Cute dogs in movies like 101 Dalmatians or cats and dogs would always make pet lover wish they had breeds as cute as the ones shown in movies.
You might even find your kids glued to their favorite TV programs that have dogs features in them and they go “daddy I want one”, worst part, his or her birthday is coming up.
Fair enough, a pet dog or two in the house isn’t such a bad idea, and you are thinking of surprising mini-you so he can tell say “daddy I love you”.
However, there are a number of things you need to consider before venturing into such a loving act, lest you regret your noble action.
Some charming puppies have some traits that don’t show immediately till they become bigger, and maybe too big for your kids to handle.
Some would require adult supervision for your kids to be around them and can actually display a lot of unpleasant surprises to their owners despite their cute nature. All that glitters they say…
Let us carefully consider some of these dogs and their implications if we decide to have them as a pet for our kids.
I promise to leave some tips at the end of the article.
The movie 101 Dalmatians helped make this beautiful breed of dogs popular, even among adult and animal lovers would give anything to have at least one for keeps.
Nonetheless, the movie did no justice to the Dalmatians true characters and depicted only little of how they are whereas, Dalmatians are big, hyperactive and strong dogs and should never be left alone with children no matter how social and acclimated they are to the children.
Besides, Dalmatians require a lot of training in order to make control possible and doing this can be somewhat tricky.
9. Akita Inu
The movie Hachi: A Dog’s tale made this dog’s smiling faces very popular, and internet memes were created in honour of them, further displaying how adorable they are.
However, don’t be fooled by movies because this breed of dogs aren’t as friendly as they appear and they have a hard time trusting people they aren’t familiar with and would readily show aggression towards kids they don’t know or aren’t really familiar with.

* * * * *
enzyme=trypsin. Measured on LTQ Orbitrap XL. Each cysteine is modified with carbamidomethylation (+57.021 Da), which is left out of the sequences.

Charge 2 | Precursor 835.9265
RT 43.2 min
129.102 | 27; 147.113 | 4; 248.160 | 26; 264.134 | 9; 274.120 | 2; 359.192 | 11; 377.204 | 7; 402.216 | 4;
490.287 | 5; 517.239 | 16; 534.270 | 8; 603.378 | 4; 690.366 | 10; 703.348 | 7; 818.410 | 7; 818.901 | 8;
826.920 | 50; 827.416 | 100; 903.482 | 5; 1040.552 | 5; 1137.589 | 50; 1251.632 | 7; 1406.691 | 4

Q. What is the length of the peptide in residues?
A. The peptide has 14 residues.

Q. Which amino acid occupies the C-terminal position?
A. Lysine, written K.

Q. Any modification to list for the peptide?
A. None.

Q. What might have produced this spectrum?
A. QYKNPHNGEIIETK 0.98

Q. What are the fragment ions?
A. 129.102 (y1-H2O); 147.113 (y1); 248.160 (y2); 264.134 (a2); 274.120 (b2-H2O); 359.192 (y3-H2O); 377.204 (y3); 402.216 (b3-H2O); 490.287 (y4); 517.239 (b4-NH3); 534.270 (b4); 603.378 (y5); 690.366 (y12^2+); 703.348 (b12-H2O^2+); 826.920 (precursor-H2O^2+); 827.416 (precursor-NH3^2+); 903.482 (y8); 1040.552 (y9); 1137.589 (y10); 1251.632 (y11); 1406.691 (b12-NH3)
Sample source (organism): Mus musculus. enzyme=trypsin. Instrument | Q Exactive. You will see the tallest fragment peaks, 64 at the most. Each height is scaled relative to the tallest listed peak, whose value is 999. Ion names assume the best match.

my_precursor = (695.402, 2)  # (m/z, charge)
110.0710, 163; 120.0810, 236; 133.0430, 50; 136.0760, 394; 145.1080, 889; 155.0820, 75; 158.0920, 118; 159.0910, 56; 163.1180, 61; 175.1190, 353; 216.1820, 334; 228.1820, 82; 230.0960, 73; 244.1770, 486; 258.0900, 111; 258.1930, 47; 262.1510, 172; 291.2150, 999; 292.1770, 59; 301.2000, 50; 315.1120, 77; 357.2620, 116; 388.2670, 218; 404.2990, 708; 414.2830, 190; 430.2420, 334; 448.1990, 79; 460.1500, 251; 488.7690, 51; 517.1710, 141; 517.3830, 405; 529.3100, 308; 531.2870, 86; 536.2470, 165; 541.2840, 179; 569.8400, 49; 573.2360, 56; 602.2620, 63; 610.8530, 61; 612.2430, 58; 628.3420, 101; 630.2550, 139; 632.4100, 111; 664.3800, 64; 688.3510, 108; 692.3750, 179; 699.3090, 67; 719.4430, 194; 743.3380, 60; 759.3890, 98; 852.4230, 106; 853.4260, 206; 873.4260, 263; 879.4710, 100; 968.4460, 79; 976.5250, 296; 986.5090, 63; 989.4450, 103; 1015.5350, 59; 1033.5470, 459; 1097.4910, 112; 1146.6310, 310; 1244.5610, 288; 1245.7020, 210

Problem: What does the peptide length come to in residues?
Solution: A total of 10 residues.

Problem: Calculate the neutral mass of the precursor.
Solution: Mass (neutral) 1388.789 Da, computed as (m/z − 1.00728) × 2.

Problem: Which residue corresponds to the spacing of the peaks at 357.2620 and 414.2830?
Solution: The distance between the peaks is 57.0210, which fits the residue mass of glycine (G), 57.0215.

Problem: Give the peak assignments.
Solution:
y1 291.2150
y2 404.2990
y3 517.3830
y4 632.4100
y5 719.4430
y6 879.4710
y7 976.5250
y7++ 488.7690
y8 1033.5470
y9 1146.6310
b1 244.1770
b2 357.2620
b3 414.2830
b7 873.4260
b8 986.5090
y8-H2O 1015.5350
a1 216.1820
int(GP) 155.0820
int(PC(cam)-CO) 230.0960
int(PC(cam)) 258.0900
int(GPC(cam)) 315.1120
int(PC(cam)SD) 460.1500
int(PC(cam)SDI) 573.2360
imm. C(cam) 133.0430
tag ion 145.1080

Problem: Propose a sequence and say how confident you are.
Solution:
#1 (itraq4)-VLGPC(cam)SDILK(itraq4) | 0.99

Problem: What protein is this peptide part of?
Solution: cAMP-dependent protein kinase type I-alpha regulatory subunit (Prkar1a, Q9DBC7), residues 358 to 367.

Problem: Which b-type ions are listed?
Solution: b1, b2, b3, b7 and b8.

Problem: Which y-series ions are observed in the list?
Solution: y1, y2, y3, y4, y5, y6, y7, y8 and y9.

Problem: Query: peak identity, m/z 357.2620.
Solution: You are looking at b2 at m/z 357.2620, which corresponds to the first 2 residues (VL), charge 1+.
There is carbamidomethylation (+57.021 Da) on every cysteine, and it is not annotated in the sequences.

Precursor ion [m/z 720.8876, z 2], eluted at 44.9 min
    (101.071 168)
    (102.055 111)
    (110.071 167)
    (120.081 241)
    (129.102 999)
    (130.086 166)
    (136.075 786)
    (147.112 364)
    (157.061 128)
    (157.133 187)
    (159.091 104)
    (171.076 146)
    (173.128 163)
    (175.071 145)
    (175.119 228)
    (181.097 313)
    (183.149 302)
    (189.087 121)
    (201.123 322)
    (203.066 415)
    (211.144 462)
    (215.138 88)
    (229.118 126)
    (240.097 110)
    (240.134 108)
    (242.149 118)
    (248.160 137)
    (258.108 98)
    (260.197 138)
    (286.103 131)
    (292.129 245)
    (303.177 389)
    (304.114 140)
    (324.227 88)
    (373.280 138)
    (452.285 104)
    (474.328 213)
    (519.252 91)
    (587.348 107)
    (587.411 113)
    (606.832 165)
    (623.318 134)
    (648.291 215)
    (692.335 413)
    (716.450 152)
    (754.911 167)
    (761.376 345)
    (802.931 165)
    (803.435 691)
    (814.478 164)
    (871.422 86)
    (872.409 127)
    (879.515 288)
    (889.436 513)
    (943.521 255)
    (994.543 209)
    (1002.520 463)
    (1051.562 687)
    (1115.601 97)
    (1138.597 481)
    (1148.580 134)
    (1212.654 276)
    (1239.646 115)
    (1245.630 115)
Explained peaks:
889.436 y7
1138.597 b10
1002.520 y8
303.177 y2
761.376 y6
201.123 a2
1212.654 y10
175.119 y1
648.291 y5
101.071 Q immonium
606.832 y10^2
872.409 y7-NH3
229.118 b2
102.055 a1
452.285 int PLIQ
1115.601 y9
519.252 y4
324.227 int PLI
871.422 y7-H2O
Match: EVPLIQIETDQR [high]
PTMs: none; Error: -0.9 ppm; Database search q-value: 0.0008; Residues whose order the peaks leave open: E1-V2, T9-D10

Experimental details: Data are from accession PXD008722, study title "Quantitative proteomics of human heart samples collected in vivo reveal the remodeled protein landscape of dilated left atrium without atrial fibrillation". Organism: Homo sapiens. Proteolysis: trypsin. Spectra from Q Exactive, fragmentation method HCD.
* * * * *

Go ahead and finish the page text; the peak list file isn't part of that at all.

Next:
Asides this character, the Akita Inu is often aggressive towards other dogs and even other animals when they reach adulthood.
I am pretty sure you wouldn’t want this kind of breed around your babies no matter how adorable they are, knowing fully well they would attack anyone and anything no matter their size.
You couldn’t possibly trust your child to walk an Akita Inu alone, would you?
Dobermans can serve as excellent guard dogs and considered protectors for families as long as they are tamable.
This idea is only half right considering the fact that they have very high protective instinct, but their protective character comes with the will to strongly dominate and would require considerable effort and training to teach a Doberman to understand that children are also owners, that needs protection and respect as well.
If you can handle this area of dominance, then you have no problem getting one for the family but ensure that when choosing a puppy, be careful not to pick an unhealthy one since this dogs are bred a lot and put you at the risk of going home with a sick pup.
7. Russian Toy
Mother Russia is blessed with this breed of lovely, loyal but sensitive dogs. The Russian Toy would make a fantastic pet for your family.
Nevertheless, they don’t do so well around a family with noisy children, and they would probably never get used to such an environment. They can quickly get scared and sometimes get aggressive.
They are also famous for how fragile they are and can’t withstand being shaken, dropped or squeezed, even from a low height.
The Russian Toys is recommended for young women, middle-aged women, or pet lovers with grown-up children.
Huskies require lots and lots of attention, so getting one is like getting another baby. They are full of energy, playful and need extended training and walks to the park to tire them out. Yes, they are a handful.